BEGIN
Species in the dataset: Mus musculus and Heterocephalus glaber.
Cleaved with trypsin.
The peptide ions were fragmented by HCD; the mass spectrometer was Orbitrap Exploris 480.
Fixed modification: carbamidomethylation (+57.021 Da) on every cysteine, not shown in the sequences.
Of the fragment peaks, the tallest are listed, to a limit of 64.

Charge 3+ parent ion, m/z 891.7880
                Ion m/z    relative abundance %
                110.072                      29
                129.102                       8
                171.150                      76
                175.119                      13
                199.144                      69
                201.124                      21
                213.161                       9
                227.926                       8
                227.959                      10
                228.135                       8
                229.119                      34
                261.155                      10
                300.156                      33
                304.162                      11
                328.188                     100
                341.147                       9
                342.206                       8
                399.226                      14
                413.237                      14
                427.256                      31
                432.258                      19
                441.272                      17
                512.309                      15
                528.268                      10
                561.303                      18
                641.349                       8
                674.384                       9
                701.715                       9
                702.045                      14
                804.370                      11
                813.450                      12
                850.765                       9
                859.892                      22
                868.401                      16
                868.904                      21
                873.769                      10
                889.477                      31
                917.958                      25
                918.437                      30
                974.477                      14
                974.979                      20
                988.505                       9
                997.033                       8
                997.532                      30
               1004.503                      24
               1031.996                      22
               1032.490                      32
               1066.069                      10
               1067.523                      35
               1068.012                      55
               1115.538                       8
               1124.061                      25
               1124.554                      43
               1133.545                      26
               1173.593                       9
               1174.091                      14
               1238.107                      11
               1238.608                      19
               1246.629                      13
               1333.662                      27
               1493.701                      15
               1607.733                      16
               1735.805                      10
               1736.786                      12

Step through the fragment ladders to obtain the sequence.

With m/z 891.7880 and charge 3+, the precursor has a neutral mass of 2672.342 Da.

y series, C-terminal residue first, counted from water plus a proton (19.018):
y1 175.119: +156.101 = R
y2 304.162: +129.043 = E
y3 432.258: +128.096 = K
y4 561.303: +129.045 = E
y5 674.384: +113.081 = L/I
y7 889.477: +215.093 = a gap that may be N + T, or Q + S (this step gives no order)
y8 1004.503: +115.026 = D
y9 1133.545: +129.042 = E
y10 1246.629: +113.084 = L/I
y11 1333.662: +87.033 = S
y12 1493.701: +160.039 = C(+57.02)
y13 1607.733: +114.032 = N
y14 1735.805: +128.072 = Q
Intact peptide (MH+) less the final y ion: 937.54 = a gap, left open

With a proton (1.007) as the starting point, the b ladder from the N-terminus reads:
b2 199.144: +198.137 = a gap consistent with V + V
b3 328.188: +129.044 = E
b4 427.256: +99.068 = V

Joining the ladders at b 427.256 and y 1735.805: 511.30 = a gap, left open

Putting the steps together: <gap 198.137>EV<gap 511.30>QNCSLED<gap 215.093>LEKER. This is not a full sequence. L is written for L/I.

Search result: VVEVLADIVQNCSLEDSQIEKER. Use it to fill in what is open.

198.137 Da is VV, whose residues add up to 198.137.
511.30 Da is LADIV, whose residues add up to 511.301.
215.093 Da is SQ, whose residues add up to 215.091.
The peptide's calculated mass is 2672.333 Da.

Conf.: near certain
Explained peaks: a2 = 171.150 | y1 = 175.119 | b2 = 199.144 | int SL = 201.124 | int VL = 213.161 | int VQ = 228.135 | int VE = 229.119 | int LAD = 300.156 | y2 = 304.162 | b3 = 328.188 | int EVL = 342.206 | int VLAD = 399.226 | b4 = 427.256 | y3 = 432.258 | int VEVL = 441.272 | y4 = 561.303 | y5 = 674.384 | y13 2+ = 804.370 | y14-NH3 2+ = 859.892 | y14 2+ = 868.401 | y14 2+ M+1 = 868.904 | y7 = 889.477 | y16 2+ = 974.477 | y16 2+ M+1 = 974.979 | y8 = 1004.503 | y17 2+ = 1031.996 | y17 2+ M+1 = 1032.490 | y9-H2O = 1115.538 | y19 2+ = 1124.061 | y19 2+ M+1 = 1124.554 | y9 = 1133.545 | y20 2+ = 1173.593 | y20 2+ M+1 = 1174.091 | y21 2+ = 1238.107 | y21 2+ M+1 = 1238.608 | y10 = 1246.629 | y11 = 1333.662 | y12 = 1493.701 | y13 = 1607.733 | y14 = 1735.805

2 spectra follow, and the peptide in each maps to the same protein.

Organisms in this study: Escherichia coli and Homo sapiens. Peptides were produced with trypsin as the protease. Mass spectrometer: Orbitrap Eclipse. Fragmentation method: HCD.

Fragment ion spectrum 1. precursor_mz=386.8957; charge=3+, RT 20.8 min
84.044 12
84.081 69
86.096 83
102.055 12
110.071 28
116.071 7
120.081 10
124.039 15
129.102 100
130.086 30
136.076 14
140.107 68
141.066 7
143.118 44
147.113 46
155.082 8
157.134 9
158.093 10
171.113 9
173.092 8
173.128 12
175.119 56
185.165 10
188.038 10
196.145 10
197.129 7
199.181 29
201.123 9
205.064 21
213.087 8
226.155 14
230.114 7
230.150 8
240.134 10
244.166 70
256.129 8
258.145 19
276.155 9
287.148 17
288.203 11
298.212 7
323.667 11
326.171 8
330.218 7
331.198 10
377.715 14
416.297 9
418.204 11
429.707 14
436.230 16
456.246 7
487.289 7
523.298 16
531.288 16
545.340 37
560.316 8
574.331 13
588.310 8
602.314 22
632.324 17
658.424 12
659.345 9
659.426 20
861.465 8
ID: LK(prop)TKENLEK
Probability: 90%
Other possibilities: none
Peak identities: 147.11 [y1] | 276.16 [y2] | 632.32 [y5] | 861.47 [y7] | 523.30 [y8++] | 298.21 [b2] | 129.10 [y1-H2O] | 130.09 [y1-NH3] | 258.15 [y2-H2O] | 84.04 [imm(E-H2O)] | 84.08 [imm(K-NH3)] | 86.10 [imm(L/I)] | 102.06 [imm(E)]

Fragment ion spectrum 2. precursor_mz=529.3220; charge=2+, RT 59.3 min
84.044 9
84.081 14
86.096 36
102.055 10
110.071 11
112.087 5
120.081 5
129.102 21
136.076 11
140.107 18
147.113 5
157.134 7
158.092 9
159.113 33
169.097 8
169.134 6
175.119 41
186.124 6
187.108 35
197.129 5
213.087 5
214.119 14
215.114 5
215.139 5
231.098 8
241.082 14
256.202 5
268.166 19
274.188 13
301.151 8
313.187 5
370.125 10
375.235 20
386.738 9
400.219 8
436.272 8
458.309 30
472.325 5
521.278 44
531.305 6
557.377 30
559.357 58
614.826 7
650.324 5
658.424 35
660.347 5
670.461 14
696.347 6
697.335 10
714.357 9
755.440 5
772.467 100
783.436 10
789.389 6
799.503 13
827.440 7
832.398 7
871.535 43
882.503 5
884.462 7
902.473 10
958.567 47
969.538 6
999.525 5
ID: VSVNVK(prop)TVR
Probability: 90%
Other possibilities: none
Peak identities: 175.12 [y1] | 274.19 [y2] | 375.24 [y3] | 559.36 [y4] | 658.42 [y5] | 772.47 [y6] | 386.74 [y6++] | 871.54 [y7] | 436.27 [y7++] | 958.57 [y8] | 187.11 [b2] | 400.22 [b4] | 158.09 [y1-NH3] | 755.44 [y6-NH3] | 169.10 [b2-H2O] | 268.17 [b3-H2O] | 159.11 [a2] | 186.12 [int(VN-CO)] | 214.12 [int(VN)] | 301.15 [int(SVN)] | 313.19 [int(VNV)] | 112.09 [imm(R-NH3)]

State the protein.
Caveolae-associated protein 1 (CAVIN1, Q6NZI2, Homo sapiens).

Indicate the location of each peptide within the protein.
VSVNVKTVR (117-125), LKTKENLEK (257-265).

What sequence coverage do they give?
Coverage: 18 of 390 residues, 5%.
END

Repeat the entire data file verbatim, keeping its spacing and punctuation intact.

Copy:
Species in the dataset: Mus musculus and Heterocephalus glaber.
Cleaved with trypsin.
The peptide ions were fragmented by HCD; the mass spectrometer was Orbitrap Exploris 480.
Fixed modification: carbamidomethylation (+57.021 Da) on every cysteine, not shown in the sequences.
Of the fragment peaks, the tallest are listed, to a limit of 64.

Charge 3+ parent ion, m/z 891.7880
                Ion m/z    relative abundance %
                110.072                      29
                129.102                       8
                171.150                      76
                175.119                      13
                199.144                      69
                201.124                      21
                213.161                       9
                227.926                       8
                227.959                      10
                228.135                       8
                229.119                      34
                261.155                      10
                300.156                      33
                304.162                      11
                328.188                     100
                341.147                       9
                342.206                       8
                399.226                      14
                413.237                      14
                427.256                      31
                432.258                      19
                441.272                      17
                512.309                      15
                528.268                      10
                561.303                      18
                641.349                       8
                674.384                       9
                701.715                       9
                702.045                      14
                804.370                      11
                813.450                      12
                850.765                       9
                859.892                      22
                868.401                      16
                868.904                      21
                873.769                      10
                889.477                      31
                917.958                      25
                918.437                      30
                974.477                      14
                974.979                      20
                988.505                       9
                997.033                       8
                997.532                      30
               1004.503                      24
               1031.996                      22
               1032.490                      32
               1066.069                      10
               1067.523                      35
               1068.012                      55
               1115.538                       8
               1124.061                      25
               1124.554                      43
               1133.545                      26
               1173.593                       9
               1174.091                      14
               1238.107                      11
               1238.608                      19
               1246.629                      13
               1333.662                      27
               1493.701                      15
               1607.733                      16
               1735.805                      10
               1736.786                      12

Step through the fragment ladders to obtain the sequence.

With m/z 891.7880 and charge 3+, the precursor has a neutral mass of 2672.342 Da.

y series, C-terminal residue first, counted from water plus a proton (19.018):
y1 175.119: +156.101 = R
y2 304.162: +129.043 = E
y3 432.258: +128.096 = K
y4 561.303: +129.045 = E
y5 674.384: +113.081 = L/I
y7 889.477: +215.093 = a gap that may be N + T, or Q + S (this step gives no order)
y8 1004.503: +115.026 = D
y9 1133.545: +129.042 = E
y10 1246.629: +113.084 = L/I
y11 1333.662: +87.033 = S
y12 1493.701: +160.039 = C(+57.02)
y13 1607.733: +114.032 = N
y14 1735.805: +128.072 = Q
Intact peptide (MH+) less the final y ion: 937.54 = a gap, left open

With a proton (1.007) as the starting point, the b ladder from the N-terminus reads:
b2 199.144: +198.137 = a gap consistent with V + V
b3 328.188: +129.044 = E
b4 427.256: +99.068 = V

Joining the ladders at b 427.256 and y 1735.805: 511.30 = a gap, left open

Putting the steps together: <gap 198.137>EV<gap 511.30>QNCSLED<gap 215.093>LEKER. This is not a full sequence. L is written for L/I.

Search result: VVEVLADIVQNCSLEDSQIEKER. Use it to fill in what is open.

198.137 Da is VV, whose residues add up to 198.137.
511.30 Da is LADIV, whose residues add up to 511.301.
215.093 Da is SQ, whose residues add up to 215.091.
The peptide's calculated mass is 2672.333 Da.

Conf.: near certain
Explained peaks: a2 = 171.150 | y1 = 175.119 | b2 = 199.144 | int SL = 201.124 | int VL = 213.161 | int VQ = 228.135 | int VE = 229.119 | int LAD = 300.156 | y2 = 304.162 | b3 = 328.188 | int EVL = 342.206 | int VLAD = 399.226 | b4 = 427.256 | y3 = 432.258 | int VEVL = 441.272 | y4 = 561.303 | y5 = 674.384 | y13 2+ = 804.370 | y14-NH3 2+ = 859.892 | y14 2+ = 868.401 | y14 2+ M+1 = 868.904 | y7 = 889.477 | y16 2+ = 974.477 | y16 2+ M+1 = 974.979 | y8 = 1004.503 | y17 2+ = 1031.996 | y17 2+ M+1 = 1032.490 | y9-H2O = 1115.538 | y19 2+ = 1124.061 | y19 2+ M+1 = 1124.554 | y9 = 1133.545 | y20 2+ = 1173.593 | y20 2+ M+1 = 1174.091 | y21 2+ = 1238.107 | y21 2+ M+1 = 1238.608 | y10 = 1246.629 | y11 = 1333.662 | y12 = 1493.701 | y13 = 1607.733 | y14 = 1735.805

2 spectra follow, and the peptide in each maps to the same protein.

Organisms in this study: Escherichia coli and Homo sapiens. Peptides were produced with trypsin as the protease. Mass spectrometer: Orbitrap Eclipse. Fragmentation method: HCD.

Fragment ion spectrum 1. precursor_mz=386.8957; charge=3+, RT 20.8 min
84.044 12
84.081 69
86.096 83
102.055 12
110.071 28
116.071 7
120.081 10
124.039 15
129.102 100
130.086 30
136.076 14
140.107 68
141.066 7
143.118 44
147.113 46
155.082 8
157.134 9
158.093 10
171.113 9
173.092 8
173.128 12
175.119 56
185.165 10
188.038 10
196.145 10
197.129 7
199.181 29
201.123 9
205.064 21
213.087 8
226.155 14
230.114 7
230.150 8
240.134 10
244.166 70
256.129 8
258.145 19
276.155 9
287.148 17
288.203 11
298.212 7
323.667 11
326.171 8
330.218 7
331.198 10
377.715 14
416.297 9
418.204 11
429.707 14
436.230 16
456.246 7
487.289 7
523.298 16
531.288 16
545.340 37
560.316 8
574.331 13
588.310 8
602.314 22
632.324 17
658.424 12
659.345 9
659.426 20
861.465 8
ID: LK(prop)TKENLEK
Probability: 90%
Other possibilities: none
Peak identities: 147.11 [y1] | 276.16 [y2] | 632.32 [y5] | 861.47 [y7] | 523.30 [y8++] | 298.21 [b2] | 129.10 [y1-H2O] | 130.09 [y1-NH3] | 258.15 [y2-H2O] | 84.04 [imm(E-H2O)] | 84.08 [imm(K-NH3)] | 86.10 [imm(L/I)] | 102.06 [imm(E)]

Fragment ion spectrum 2. precursor_mz=529.3220; charge=2+, RT 59.3 min
84.044 9
84.081 14
86.096 36
102.055 10
110.071 11
112.087 5
120.081 5
129.102 21
136.076 11
140.107 18
147.113 5
157.134 7
158.092 9
159.113 33
169.097 8
169.134 6
175.119 41
186.124 6
187.108 35
197.129 5
213.087 5
214.119 14
215.114 5
215.139 5
231.098 8
241.082 14
256.202 5
268.166 19
274.188 13
301.151 8
313.187 5
370.125 10
375.235 20
386.738 9
400.219 8
436.272 8
458.309 30
472.325 5
521.278 44
531.305 6
557.377 30
559.357 58
614.826 7
650.324 5
658.424 35
660.347 5
670.461 14
696.347 6
697.335 10
714.357 9
755.440 5
772.467 100
783.436 10
789.389 6
799.503 13
827.440 7
832.398 7
871.535 43
882.503 5
884.462 7
902.473 10
958.567 47
969.538 6
999.525 5
ID: VSVNVK(prop)TVR
Probability: 90%
Other possibilities: none
Peak identities: 175.12 [y1] | 274.19 [y2] | 375.24 [y3] | 559.36 [y4] | 658.42 [y5] | 772.47 [y6] | 386.74 [y6++] | 871.54 [y7] | 436.27 [y7++] | 958.57 [y8] | 187.11 [b2] | 400.22 [b4] | 158.09 [y1-NH3] | 755.44 [y6-NH3] | 169.10 [b2-H2O] | 268.17 [b3-H2O] | 159.11 [a2] | 186.12 [int(VN-CO)] | 214.12 [int(VN)] | 301.15 [int(SVN)] | 313.19 [int(VNV)] | 112.09 [imm(R-NH3)]

State the protein.
Caveolae-associated protein 1 (CAVIN1, Q6NZI2, Homo sapiens).

Indicate the location of each peptide within the protein.
VSVNVKTVR (117-125), LKTKENLEK (257-265).

What sequence coverage do they give?
Coverage: 18 of 390 residues, 5%.